Pride Toronto volunteers 'deeply concerned' after executive director's mysterious departure

A group of longtime volunteers is calling on Pride Toronto to address an “alarming” lack of leadership and transparency after the sudden departure of executive director Olivia Nuamah.

Volunteers believe Olivia Nuamah was fired, which Pride Toronto has not confirmed

Olivia Nuamah, the former executive director of Pride Toronto, said last year that she had no plans to resign. (CBC)

A group of longtime volunteers is calling on Pride Toronto to address an "alarming" lack of leadership and transparency after the sudden departure of executive director Olivia Nuamah.

The organization announced earlier this week that Nuamah is no longer in the role, however Pride Toronto has not said if she resigned or was otherwise forced out of the job.

The volunteers say the board of directors must provide answers about what happened, and why Pride Toronto members were not notified for nearly a week.

"It is difficult to consider this series of dates without a deep sense of cynicism," reads an open letter addressed to the board of directors

"We are deeply concerned … by the timing of this termination, the timing of the announcement of the termination, and the seemingly total absence of planning for this transition."

The letter is signed by 30 volunteers who have served as "team leads" during the festival. The group is meeting in person Saturday to determine its next steps.

Pride Toronto said none of its board members were available for an interview about the allegations and concerns raised in the letter.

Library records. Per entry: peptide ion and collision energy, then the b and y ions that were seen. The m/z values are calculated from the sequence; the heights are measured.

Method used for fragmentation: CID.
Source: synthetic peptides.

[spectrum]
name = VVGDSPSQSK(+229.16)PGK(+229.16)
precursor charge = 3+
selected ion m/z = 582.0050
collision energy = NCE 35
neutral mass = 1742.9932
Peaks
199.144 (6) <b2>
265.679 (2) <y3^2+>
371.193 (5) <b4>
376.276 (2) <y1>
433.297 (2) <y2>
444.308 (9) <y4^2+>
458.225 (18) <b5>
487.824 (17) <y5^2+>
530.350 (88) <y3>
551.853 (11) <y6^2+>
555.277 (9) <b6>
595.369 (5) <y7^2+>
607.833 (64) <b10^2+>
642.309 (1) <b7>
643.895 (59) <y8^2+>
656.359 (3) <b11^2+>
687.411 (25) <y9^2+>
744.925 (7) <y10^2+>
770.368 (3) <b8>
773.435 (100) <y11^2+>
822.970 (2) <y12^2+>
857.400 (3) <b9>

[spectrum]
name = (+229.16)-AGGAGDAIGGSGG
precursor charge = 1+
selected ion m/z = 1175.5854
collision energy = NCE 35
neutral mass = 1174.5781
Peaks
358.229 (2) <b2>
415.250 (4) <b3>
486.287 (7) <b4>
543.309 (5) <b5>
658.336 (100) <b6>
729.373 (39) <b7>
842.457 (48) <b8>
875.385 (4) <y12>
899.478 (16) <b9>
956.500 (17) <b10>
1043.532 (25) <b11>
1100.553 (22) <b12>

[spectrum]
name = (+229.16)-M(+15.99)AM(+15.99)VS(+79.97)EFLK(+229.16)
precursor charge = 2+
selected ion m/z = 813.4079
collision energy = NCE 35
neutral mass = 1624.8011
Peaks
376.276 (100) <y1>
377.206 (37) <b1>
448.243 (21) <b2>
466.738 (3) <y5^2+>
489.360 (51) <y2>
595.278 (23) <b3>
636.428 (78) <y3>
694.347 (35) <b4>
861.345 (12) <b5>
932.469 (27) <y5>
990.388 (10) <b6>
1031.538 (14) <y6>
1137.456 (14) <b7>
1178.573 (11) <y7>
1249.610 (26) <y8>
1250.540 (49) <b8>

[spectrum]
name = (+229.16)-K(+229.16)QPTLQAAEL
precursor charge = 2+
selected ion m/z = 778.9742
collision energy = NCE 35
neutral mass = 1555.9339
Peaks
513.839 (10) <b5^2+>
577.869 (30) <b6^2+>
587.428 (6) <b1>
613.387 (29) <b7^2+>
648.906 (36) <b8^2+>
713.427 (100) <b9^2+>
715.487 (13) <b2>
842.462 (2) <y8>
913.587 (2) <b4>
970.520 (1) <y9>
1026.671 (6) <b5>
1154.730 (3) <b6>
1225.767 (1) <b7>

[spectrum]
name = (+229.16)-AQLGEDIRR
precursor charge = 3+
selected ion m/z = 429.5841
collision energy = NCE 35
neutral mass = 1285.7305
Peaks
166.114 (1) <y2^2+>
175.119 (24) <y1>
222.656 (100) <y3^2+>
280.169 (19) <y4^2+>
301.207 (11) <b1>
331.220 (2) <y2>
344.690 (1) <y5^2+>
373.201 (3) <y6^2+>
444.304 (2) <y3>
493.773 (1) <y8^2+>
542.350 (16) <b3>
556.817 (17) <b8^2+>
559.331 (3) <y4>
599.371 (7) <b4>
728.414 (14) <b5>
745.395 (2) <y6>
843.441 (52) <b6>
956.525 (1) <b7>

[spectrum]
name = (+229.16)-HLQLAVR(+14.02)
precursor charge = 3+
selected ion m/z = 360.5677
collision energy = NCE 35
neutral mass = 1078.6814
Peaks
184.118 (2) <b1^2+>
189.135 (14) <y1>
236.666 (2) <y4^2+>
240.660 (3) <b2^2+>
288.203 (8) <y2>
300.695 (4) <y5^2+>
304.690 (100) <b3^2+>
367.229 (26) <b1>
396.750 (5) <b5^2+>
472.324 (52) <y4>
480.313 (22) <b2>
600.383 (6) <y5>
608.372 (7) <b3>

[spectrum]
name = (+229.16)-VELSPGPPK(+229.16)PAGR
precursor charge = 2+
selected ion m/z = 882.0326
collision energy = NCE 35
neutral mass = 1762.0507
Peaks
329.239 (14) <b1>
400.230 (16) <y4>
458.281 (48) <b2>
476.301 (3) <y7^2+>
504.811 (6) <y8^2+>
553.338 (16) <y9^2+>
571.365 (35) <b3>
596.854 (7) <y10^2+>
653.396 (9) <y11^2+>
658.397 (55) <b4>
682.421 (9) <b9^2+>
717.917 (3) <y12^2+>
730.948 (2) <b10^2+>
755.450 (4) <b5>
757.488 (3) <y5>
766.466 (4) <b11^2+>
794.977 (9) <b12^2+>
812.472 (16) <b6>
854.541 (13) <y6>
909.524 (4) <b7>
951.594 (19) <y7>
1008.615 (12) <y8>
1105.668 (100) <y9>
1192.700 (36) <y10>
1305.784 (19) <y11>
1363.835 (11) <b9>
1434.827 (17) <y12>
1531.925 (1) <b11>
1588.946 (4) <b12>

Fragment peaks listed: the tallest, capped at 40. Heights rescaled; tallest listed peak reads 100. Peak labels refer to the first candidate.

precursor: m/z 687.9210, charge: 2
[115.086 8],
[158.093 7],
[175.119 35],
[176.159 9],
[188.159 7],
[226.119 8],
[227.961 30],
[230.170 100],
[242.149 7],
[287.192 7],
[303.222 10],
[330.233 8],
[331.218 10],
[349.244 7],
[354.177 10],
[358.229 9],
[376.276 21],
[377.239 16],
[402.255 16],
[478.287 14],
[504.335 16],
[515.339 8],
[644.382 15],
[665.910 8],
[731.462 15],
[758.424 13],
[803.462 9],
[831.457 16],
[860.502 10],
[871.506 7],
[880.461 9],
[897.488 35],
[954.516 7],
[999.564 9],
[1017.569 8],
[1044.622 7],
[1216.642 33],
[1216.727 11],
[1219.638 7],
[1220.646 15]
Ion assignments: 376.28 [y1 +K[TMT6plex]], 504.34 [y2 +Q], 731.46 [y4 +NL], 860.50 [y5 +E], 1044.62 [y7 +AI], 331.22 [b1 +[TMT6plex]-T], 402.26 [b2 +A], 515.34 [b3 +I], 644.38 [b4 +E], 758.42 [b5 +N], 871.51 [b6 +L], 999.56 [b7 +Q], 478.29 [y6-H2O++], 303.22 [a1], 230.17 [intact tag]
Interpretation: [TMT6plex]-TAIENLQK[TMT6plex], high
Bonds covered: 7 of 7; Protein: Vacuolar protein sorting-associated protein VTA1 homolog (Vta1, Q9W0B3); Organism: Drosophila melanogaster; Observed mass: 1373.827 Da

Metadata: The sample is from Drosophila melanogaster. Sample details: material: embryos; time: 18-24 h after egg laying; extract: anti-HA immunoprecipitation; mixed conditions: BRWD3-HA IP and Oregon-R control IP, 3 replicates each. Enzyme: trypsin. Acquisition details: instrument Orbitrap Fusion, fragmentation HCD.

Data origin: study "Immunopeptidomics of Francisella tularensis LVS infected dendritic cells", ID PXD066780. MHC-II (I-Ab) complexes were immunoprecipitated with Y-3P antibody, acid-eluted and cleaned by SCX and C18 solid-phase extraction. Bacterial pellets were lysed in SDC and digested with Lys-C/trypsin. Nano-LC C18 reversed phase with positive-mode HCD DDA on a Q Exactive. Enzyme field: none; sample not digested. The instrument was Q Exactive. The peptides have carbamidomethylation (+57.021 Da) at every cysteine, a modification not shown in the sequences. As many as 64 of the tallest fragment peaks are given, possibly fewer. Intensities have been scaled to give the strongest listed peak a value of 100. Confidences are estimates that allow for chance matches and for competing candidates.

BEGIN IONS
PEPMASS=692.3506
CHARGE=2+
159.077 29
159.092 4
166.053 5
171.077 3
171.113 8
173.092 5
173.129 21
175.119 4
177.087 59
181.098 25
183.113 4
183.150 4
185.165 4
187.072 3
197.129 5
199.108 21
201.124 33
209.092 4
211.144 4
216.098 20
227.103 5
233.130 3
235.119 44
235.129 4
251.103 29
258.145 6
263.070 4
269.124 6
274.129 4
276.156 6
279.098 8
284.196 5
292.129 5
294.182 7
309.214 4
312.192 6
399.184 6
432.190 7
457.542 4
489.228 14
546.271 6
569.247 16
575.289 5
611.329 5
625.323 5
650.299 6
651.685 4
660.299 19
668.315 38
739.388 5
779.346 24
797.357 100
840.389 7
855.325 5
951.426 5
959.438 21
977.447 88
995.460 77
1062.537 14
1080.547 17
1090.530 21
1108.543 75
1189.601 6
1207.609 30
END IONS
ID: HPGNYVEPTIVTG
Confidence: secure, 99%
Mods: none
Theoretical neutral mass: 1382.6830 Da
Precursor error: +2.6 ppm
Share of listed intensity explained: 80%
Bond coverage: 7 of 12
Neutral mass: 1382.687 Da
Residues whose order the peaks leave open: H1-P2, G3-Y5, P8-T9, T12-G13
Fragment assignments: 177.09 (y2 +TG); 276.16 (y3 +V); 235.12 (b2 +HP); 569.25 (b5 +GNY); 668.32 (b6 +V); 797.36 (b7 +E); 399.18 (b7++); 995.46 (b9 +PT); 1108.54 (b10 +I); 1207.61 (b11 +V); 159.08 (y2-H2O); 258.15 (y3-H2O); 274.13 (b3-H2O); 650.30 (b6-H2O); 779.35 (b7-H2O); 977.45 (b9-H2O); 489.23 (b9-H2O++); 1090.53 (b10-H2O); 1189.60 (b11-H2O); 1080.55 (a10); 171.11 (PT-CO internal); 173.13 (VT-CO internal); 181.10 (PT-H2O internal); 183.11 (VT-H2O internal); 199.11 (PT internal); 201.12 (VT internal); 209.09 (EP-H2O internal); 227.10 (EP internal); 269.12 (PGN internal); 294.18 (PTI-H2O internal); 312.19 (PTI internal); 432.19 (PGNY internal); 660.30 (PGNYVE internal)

Nuamah has not publicly addressed her departure, but she previously said she had no plans to resign during an interview with CBC Radio's Metro Morning in January 2019.

Nuamah was named the executive director in February 2017, following the resignation of former executive director Mathieu Chantelois.

Pride addresses harassment and financial mismanagement

A day after announcing Nuamah's departure, the board of directors issued an open letter of its own addressing concerns around verbal harassment and a potential misuse of funds which were raised in June and July 2019.

The board said it launched an independent investigation after the allegations were raised, though it did not provide further details about what is alleged to have occurred. 

The funds that may have been misused represent a "very small" percentage of Pride Toronto's overall operating budget, the letter says.

The letter does not say if the allegations or subsequent investigation are tied to Nuamah's departure. Concerned volunteers say it's a confusing explanation that raises many questions about what is really going on behind the scenes.

"We're all feeling very distraught, very sidelined, very much out of the loop on what has been happening," said Davina Hader, a team lead and volunteer on the Dyke March for the past six years.

"When the board goes behind our backs and does things without transparency it's very upsetting."

Pride Toronto has been embroiled in a years-long debate over the participation of uniformed police officers, which led to some calls for Nuamah's resignation. (Mark Blinch/The Canadian Press)

Hader went on to call Nuamah "a rock" for the organization during a tumultuous past few years, during which Pride has grappled with the LGBT community's strained relationship with police and the exclusion of uniformed police officers in its parade. 

The issue became a major source of controversy after a Black Lives Matter protest during the 2016 parade. Uniformed police officers have not marched in the parade since, a policy that Pride members narrowly upheld last year.

Nuamah, however, supported lifting the ban, which generated some criticism and calls for her resignation.

Search for replacement to begin soon

Pride Toronto has said it will begin its search for a new leader in the near future, though the volunteers say the timing could hamper this year's edition of the festival.

"As the 2020 festival rapidly approaches, we demand that the Board of Directors immediately address the alarming lack of central operational leadership," the open letter says.

Hader added that longtime volunteers like herself may no longer be willing to help organize the event.

"We're actually wanting to throw in the towel," Hader said. "That's how serious this is."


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